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May 9, 1989From the Academy Audio Archive

About this poet

Hayden Carruth was born on August 3, 1921, in Waterbury, Connecticut, and educated at both the University of North Carolina at Chapel Hill and the University of Chicago, where he earned a master's degree.

His first collection of poems, The Crow and the Heart, was published in 1959. Since then, he published more than thirty books, including Toward the Distant Islands: New and Selected Poems (Copper Canyon Press, 2006) and Doctor Jazz: Poems 1996-2000 (2001).

Other poetry titles include Scrambled Eggs & Whiskey: Poems, 1991-1995 (1996), which received the National Book Award for Poetry; Collected Longer Poems (1994); Collected Shorter Poems, 1946-1991 (1992), which received the National Book Critics' Circle Award; The Sleeping Beauty (1990); and Tell Me Again How the White Heron Rises and Flies Across Nacreous River at Twilight Toward the Distant Islands (1989).

Known also for his criticism, Carruth is the author of several prose collections, including Selected Essays & Reviews (Copper Canyon Press, 1996) and Sitting In: Selected Writings on Jazz, Blues, and Related Topics (1993), as well as nonfiction works, including Beside the Shadblow Tree: A Memoir of James Laughlin (Copper Canyon Press, 1999) and Reluctantly: Autobiographical Essays (1998).

He is also the author of a novel, Appendix A (1963), and has edited a number of anthologies, including The Voice That Is Great Within Us: American Poetry of the Twentieth Century (Bantam, 1970).

Informed by his political radicalism and sense of cultural responsibility, many of Carruth's best-known poems are about the people and places of northern Vermont, as well as rural poverty and hardship.

About Carruth and his work, the poet Galway Kinnell has said, "This is not a man who sits down to 'write a poem'; rather, some burden of understanding and feeling, some need to know, forces his poems into being. Thoreau said, 'Be it life or death, what we crave is reality.' So it is with Carruth. And even in hell, knowledge itself bestows a halo around the consciousness with, at moments, attains it."

Carruth received fellowships from the Bollingen Foundation, the Guggenheim Foundation, and the National Endowment for the Arts, and a 1995 Lannan Literary Fellowship. He was presented with the Lenore Marshall Award, the Paterson Poetry Prize, the Vermont Governor's Medal, the Carl Sandburg Award, the Whiting Award, and the Ruth Lilly Prize, among many others.

He taught at Bucknell University in Lewisburg, Pennsylvania and at the Graduate Creative Writing Program at Syracuse University.

Carruth lived in Vermont for many years before residing in Munnsville, New York, with his wife, the poet Joe-Anne McLaughlin Carruth. He died September 29, 2008.


Multimedia

From the Image Archive

Of Distress Being Humiliated by the Classical Chinese Poets

Hayden Carruth
Masters, the mock orange is blooming in Syracuse without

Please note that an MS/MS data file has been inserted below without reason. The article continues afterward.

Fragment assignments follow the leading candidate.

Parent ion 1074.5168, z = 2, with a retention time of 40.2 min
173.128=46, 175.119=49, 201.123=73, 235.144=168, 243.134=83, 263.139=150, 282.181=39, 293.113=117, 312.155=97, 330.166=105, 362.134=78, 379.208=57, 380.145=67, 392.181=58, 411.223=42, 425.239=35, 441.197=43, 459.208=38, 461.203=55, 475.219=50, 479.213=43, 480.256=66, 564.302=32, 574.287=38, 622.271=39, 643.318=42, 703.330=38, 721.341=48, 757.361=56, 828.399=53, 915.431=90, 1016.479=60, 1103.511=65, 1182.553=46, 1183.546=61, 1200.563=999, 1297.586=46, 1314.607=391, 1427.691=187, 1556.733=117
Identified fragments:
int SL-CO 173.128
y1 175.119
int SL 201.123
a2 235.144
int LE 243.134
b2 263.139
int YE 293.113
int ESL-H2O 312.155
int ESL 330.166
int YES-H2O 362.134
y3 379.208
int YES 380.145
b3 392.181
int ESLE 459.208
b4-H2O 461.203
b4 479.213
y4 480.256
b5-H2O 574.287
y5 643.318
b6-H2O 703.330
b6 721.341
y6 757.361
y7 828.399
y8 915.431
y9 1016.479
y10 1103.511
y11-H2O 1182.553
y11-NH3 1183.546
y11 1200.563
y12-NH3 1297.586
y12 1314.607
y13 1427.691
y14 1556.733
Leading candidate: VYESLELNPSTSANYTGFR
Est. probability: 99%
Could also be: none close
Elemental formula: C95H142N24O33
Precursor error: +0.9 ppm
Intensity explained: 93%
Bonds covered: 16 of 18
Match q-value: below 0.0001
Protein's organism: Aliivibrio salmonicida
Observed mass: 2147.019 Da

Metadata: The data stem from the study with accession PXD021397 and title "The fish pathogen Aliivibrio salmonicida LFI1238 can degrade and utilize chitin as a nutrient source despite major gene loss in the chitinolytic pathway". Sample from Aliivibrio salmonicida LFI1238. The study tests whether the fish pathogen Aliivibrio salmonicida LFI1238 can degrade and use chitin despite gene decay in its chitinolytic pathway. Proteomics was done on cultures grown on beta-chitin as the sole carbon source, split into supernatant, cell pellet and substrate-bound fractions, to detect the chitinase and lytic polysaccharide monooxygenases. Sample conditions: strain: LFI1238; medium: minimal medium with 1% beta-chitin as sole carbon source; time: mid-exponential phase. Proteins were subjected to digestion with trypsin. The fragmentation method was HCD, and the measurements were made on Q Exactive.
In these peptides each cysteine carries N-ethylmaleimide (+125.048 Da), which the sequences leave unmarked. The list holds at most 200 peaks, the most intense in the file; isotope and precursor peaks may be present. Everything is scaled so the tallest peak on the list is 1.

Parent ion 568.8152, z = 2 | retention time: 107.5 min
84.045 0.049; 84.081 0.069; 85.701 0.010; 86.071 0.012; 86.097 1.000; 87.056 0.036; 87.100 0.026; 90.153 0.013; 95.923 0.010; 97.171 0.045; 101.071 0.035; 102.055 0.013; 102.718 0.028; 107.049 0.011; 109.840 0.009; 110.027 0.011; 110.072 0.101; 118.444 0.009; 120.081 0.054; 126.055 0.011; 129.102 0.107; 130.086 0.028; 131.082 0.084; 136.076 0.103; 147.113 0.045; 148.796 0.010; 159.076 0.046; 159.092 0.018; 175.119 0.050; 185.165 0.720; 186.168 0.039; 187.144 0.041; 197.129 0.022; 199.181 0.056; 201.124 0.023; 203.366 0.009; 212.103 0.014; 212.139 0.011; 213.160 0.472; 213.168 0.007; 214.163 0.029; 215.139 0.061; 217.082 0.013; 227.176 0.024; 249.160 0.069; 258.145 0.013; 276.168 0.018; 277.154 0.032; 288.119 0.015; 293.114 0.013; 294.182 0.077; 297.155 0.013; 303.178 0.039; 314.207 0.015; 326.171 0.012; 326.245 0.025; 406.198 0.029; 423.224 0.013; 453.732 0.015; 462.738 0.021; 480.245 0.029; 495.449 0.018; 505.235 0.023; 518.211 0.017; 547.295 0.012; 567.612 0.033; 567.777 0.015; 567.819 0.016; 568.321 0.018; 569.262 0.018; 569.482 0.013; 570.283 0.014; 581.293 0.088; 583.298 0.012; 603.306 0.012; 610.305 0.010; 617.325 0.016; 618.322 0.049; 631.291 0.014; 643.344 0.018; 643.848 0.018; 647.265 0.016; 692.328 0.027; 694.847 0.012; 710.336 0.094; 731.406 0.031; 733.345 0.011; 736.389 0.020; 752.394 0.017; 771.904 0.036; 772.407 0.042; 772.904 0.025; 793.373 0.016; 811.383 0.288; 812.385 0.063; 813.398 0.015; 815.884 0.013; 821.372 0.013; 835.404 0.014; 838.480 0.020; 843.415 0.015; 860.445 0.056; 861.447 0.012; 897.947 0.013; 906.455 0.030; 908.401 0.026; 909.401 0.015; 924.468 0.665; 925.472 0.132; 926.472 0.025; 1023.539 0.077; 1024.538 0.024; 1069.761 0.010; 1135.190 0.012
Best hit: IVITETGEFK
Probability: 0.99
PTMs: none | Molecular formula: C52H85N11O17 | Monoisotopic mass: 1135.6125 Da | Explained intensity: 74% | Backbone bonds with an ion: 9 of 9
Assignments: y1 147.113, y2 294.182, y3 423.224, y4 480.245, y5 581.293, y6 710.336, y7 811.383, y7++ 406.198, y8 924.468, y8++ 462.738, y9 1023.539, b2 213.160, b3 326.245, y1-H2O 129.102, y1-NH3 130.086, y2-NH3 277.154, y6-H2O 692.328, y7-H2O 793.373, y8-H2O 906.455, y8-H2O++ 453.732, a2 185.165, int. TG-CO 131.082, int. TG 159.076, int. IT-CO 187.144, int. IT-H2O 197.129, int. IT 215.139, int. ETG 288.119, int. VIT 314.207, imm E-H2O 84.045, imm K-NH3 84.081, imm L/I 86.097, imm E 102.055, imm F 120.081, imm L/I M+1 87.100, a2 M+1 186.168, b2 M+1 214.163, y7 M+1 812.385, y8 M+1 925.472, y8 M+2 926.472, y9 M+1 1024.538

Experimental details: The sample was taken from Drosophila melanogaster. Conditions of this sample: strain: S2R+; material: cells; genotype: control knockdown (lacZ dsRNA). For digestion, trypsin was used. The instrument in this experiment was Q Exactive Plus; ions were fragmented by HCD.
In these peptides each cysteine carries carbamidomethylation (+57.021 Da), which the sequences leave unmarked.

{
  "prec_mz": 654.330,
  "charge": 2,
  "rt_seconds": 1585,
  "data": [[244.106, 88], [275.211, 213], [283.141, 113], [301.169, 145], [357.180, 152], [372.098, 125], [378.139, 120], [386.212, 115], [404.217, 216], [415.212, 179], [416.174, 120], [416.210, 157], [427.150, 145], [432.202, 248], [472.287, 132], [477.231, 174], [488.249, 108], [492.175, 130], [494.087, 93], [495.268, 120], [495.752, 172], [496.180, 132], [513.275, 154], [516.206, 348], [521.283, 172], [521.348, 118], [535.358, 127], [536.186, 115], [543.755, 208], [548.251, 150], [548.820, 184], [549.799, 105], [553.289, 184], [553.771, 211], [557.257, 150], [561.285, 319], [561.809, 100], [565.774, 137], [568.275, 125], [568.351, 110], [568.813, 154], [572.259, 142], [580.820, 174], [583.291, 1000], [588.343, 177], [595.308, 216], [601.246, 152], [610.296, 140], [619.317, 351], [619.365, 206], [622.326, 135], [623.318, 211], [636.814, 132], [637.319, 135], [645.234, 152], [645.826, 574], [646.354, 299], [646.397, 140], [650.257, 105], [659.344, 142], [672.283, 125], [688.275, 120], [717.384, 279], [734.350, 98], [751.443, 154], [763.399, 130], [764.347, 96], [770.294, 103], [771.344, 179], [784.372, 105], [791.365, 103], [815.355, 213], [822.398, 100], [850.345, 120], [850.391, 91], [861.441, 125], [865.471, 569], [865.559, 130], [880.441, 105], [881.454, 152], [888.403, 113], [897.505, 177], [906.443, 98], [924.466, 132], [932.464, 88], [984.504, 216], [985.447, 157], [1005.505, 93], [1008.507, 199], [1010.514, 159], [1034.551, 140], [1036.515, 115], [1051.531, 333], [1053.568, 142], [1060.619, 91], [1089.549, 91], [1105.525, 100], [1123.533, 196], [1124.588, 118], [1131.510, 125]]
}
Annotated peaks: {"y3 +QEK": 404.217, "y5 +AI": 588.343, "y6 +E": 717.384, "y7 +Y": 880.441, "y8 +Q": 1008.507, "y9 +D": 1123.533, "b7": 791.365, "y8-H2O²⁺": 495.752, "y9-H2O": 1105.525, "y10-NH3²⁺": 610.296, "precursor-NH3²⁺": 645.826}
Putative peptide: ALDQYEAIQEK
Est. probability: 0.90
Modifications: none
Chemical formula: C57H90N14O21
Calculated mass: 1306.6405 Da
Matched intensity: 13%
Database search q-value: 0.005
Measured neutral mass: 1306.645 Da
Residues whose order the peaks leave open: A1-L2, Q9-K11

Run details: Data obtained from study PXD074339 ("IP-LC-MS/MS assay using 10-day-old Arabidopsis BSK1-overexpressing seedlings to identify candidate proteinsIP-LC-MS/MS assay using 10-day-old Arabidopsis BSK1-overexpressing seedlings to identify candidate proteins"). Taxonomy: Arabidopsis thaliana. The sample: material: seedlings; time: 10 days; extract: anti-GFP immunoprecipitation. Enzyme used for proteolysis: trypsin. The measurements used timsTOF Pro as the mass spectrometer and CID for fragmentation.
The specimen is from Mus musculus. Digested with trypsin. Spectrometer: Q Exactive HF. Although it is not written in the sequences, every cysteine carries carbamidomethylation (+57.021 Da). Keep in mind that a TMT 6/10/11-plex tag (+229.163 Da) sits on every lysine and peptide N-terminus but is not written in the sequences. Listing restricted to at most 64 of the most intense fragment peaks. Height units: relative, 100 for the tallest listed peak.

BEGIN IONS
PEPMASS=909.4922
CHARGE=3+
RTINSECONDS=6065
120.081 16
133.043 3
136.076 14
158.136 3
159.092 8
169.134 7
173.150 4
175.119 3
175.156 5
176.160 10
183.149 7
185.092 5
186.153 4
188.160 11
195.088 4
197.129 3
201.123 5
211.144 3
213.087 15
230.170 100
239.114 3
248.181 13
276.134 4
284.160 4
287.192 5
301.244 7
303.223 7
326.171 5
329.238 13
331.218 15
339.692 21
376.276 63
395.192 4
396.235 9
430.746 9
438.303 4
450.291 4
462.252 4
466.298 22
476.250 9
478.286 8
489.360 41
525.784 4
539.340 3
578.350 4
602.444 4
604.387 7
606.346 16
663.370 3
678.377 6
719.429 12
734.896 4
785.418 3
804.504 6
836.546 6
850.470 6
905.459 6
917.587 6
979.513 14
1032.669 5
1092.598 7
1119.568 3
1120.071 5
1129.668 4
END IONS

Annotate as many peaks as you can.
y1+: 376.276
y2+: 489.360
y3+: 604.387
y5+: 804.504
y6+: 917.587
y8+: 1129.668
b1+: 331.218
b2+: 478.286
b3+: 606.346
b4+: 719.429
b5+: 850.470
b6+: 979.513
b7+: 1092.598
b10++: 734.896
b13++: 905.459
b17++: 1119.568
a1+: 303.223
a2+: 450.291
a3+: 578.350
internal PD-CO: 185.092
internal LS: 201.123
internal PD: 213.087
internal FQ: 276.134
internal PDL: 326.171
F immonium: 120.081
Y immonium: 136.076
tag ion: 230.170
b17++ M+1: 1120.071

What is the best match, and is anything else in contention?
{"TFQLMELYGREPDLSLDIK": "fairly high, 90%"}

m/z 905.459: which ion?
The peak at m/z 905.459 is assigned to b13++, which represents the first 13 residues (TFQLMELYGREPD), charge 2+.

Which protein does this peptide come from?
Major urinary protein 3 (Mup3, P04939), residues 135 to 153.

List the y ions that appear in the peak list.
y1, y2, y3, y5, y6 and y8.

scent, having been bred by patient horticulturalists
To make this greater display at the expense of fragrance.
But I miss the jasmine of my back-country home.
Your language has no tenses, which is why your poems can
       never be translated whole into English;
Your minds are the minds of men who feel and imagine
       without time.
The serenity of the present, the repose of my eyes in the cool
       whiteness of sterile flowers.
Even now the headsman with his great curved blade and rank
       odor is stalking the byways for some of you.
When everything happens at once, no conflicts can occur.
Reality is an impasse. Tell me again
How the white heron rises from among the reeds and flies
       forever across the nacreous river at twilight
Toward the distant islands.

Hayden Carruth's "Of Distress Being Humiliated by the Classical Chinese Poets," from Toward the Distant Islands: New & Selected Poems (2006) is used by permission of Copper Canyon Press.

Hayden Carruth's "Of Distress Being Humiliated by the Classical Chinese Poets," from Toward the Distant Islands: New & Selected Poems (2006) is used by permission of Copper Canyon Press.

Hayden Carruth

Hayden Carruth

Hayden Carruth was born on August 3, 1921, in Waterbury, Connecticut, and

by this poet

poem

Remember when you put on that wig
From the grab bag and then looked at yourself
In the mirror and laughed, and we laughed together?
It was a transformation, glamorous flowing tresses.
Who knows if you might not have liked to wear
That wig permanently, but of course you
Wouldn’t.

poem
Coming home with the last load I ride standing
on the wagon tongue, behind the tractor
in hot exhaust, lank with sweat,

my arms strung
awkwardly along the hayrack, cruciform.
Almost 500 bales we've put up

this afternoon, Marshall and I.
And of course I think of another who hung
like this on another cross. My
poem
The moon was like a full cup tonight,
too heavy, and sank in the mist
soon after dark, leaving for light

faint stars and the silver leaves
of milkweed beside the road,
gleaming before my car.

Yet I like driving at night
in summer and in Vermont:
the brown road through the mist

of mountain-dark, among farms
so